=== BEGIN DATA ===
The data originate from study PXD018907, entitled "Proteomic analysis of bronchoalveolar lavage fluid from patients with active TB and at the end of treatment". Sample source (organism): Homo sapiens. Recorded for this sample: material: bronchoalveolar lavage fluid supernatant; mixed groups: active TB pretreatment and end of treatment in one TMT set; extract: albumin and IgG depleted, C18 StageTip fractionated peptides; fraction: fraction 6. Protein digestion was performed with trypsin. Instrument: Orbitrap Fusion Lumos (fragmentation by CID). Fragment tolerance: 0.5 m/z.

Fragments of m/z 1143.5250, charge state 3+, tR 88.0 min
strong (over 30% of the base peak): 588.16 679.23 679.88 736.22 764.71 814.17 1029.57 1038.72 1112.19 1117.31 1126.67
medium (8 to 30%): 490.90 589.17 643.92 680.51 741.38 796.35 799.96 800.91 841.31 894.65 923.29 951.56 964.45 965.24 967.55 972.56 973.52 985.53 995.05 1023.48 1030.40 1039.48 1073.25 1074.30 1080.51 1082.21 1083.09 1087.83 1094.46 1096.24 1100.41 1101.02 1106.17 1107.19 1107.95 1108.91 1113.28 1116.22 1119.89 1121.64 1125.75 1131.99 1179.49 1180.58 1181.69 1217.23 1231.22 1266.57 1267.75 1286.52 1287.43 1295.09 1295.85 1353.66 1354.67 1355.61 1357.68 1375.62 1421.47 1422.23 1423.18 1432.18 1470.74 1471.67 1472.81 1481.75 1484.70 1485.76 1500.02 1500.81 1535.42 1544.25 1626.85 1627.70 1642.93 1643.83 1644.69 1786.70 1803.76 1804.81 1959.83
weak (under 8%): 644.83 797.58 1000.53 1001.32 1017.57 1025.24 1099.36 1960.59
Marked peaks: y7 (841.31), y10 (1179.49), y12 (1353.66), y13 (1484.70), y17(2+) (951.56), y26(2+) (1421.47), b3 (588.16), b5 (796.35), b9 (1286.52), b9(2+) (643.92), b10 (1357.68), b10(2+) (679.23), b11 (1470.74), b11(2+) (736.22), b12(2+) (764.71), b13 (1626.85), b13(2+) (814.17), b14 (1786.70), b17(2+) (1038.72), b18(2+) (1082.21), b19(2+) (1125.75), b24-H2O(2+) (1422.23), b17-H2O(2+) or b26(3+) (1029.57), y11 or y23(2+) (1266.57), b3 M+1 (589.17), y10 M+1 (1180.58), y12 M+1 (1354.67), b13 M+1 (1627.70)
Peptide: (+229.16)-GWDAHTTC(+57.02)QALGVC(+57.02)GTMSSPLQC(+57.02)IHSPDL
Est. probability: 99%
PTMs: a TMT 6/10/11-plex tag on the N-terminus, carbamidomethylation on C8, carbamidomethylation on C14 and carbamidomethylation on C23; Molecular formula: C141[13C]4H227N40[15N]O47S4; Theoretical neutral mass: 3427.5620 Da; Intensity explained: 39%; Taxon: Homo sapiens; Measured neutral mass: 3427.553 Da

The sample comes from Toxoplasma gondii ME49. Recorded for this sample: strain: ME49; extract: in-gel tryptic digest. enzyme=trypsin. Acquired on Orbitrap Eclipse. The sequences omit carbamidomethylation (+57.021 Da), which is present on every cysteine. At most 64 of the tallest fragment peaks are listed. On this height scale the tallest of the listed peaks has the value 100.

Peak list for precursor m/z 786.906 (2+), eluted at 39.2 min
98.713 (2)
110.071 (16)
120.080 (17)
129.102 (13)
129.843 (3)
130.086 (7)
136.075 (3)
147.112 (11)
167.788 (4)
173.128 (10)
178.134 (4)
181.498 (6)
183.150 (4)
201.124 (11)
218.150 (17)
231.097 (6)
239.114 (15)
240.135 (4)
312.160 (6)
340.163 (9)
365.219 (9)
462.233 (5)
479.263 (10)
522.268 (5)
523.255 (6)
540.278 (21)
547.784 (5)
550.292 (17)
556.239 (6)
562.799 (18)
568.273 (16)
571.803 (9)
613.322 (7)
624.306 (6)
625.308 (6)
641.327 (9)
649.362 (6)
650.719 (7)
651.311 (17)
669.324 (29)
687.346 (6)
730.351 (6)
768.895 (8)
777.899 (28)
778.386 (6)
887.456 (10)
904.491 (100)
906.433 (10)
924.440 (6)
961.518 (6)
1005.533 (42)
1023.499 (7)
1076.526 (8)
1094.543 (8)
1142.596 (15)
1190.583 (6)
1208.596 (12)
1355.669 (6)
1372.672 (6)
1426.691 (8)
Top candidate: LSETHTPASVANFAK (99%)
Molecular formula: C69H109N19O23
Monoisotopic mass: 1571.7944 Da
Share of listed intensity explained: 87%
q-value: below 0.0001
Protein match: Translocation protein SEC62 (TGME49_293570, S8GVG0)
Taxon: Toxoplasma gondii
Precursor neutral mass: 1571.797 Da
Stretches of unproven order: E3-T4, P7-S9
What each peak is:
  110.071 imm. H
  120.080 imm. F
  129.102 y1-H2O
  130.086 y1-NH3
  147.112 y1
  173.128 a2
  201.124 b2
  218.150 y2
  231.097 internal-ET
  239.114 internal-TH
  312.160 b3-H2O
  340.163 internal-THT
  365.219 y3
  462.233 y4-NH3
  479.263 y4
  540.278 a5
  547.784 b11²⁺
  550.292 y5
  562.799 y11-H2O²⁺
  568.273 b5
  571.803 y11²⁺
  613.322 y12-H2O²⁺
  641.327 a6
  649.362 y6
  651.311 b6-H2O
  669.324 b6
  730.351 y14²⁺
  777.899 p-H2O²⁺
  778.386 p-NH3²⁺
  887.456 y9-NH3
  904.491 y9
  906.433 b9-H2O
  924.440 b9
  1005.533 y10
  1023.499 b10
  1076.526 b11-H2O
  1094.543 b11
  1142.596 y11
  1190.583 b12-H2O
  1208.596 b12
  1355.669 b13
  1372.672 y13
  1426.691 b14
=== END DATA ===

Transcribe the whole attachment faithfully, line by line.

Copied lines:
The data originate from study PXD018907, entitled "Proteomic analysis of bronchoalveolar lavage fluid from patients with active TB and at the end of treatment". Sample source (organism): Homo sapiens. Recorded for this sample: material: bronchoalveolar lavage fluid supernatant; mixed groups: active TB pretreatment and end of treatment in one TMT set; extract: albumin and IgG depleted, C18 StageTip fractionated peptides; fraction: fraction 6. Protein digestion was performed with trypsin. Instrument: Orbitrap Fusion Lumos (fragmentation by CID). Fragment tolerance: 0.5 m/z.

Fragments of m/z 1143.5250, charge state 3+, tR 88.0 min
strong (over 30% of the base peak): 588.16 679.23 679.88 736.22 764.71 814.17 1029.57 1038.72 1112.19 1117.31 1126.67
medium (8 to 30%): 490.90 589.17 643.92 680.51 741.38 796.35 799.96 800.91 841.31 894.65 923.29 951.56 964.45 965.24 967.55 972.56 973.52 985.53 995.05 1023.48 1030.40 1039.48 1073.25 1074.30 1080.51 1082.21 1083.09 1087.83 1094.46 1096.24 1100.41 1101.02 1106.17 1107.19 1107.95 1108.91 1113.28 1116.22 1119.89 1121.64 1125.75 1131.99 1179.49 1180.58 1181.69 1217.23 1231.22 1266.57 1267.75 1286.52 1287.43 1295.09 1295.85 1353.66 1354.67 1355.61 1357.68 1375.62 1421.47 1422.23 1423.18 1432.18 1470.74 1471.67 1472.81 1481.75 1484.70 1485.76 1500.02 1500.81 1535.42 1544.25 1626.85 1627.70 1642.93 1643.83 1644.69 1786.70 1803.76 1804.81 1959.83
weak (under 8%): 644.83 797.58 1000.53 1001.32 1017.57 1025.24 1099.36 1960.59
Marked peaks: y7 (841.31), y10 (1179.49), y12 (1353.66), y13 (1484.70), y17(2+) (951.56), y26(2+) (1421.47), b3 (588.16), b5 (796.35), b9 (1286.52), b9(2+) (643.92), b10 (1357.68), b10(2+) (679.23), b11 (1470.74), b11(2+) (736.22), b12(2+) (764.71), b13 (1626.85), b13(2+) (814.17), b14 (1786.70), b17(2+) (1038.72), b18(2+) (1082.21), b19(2+) (1125.75), b24-H2O(2+) (1422.23), b17-H2O(2+) or b26(3+) (1029.57), y11 or y23(2+) (1266.57), b3 M+1 (589.17), y10 M+1 (1180.58), y12 M+1 (1354.67), b13 M+1 (1627.70)
Peptide: (+229.16)-GWDAHTTC(+57.02)QALGVC(+57.02)GTMSSPLQC(+57.02)IHSPDL
Est. probability: 99%
PTMs: a TMT 6/10/11-plex tag on the N-terminus, carbamidomethylation on C8, carbamidomethylation on C14 and carbamidomethylation on C23; Molecular formula: C141[13C]4H227N40[15N]O47S4; Theoretical neutral mass: 3427.5620 Da; Intensity explained: 39%; Taxon: Homo sapiens; Measured neutral mass: 3427.553 Da

The sample comes from Toxoplasma gondii ME49. Recorded for this sample: strain: ME49; extract: in-gel tryptic digest. enzyme=trypsin. Acquired on Orbitrap Eclipse. The sequences omit carbamidomethylation (+57.021 Da), which is present on every cysteine. At most 64 of the tallest fragment peaks are listed. On this height scale the tallest of the listed peaks has the value 100.

Peak list for precursor m/z 786.906 (2+), eluted at 39.2 min
98.713 (2)
110.071 (16)
120.080 (17)
129.102 (13)
129.843 (3)
130.086 (7)
136.075 (3)
147.112 (11)
167.788 (4)
173.128 (10)
178.134 (4)
181.498 (6)
183.150 (4)
201.124 (11)
218.150 (17)
231.097 (6)
239.114 (15)
240.135 (4)
312.160 (6)
340.163 (9)
365.219 (9)
462.233 (5)
479.263 (10)
522.268 (5)
523.255 (6)
540.278 (21)
547.784 (5)
550.292 (17)
556.239 (6)
562.799 (18)
568.273 (16)
571.803 (9)
613.322 (7)
624.306 (6)
625.308 (6)
641.327 (9)
649.362 (6)
650.719 (7)
651.311 (17)
669.324 (29)
687.346 (6)
730.351 (6)
768.895 (8)
777.899 (28)
778.386 (6)
887.456 (10)
904.491 (100)
906.433 (10)
924.440 (6)
961.518 (6)
1005.533 (42)
1023.499 (7)
1076.526 (8)
1094.543 (8)
1142.596 (15)
1190.583 (6)
1208.596 (12)
1355.669 (6)
1372.672 (6)
1426.691 (8)
Top candidate: LSETHTPASVANFAK (99%)
Molecular formula: C69H109N19O23
Monoisotopic mass: 1571.7944 Da
Share of listed intensity explained: 87%
q-value: below 0.0001
Protein match: Translocation protein SEC62 (TGME49_293570, S8GVG0)
Taxon: Toxoplasma gondii
Precursor neutral mass: 1571.797 Da
Stretches of unproven order: E3-T4, P7-S9
What each peak is:
  110.071 imm. H
  120.080 imm. F
  129.102 y1-H2O
  130.086 y1-NH3
  147.112 y1
  173.128 a2
  201.124 b2
  218.150 y2
  231.097 internal-ET
  239.114 internal-TH
  312.160 b3-H2O
  340.163 internal-THT
  365.219 y3
  462.233 y4-NH3
  479.263 y4
  540.278 a5
  547.784 b11²⁺
  550.292 y5
  562.799 y11-H2O²⁺
  568.273 b5
  571.803 y11²⁺
  613.322 y12-H2O²⁺
  641.327 a6
  649.362 y6
  651.311 b6-H2O
  669.324 b6
  730.351 y14²⁺
  777.899 p-H2O²⁺
  778.386 p-NH3²⁺
  887.456 y9-NH3
  904.491 y9
  906.433 b9-H2O
  924.440 b9
  1005.533 y10
  1023.499 b10
  1076.526 b11-H2O
  1094.543 b11
  1142.596 y11
  1190.583 b12-H2O
  1208.596 b12
  1355.669 b13
  1372.672 y13
  1426.691 b14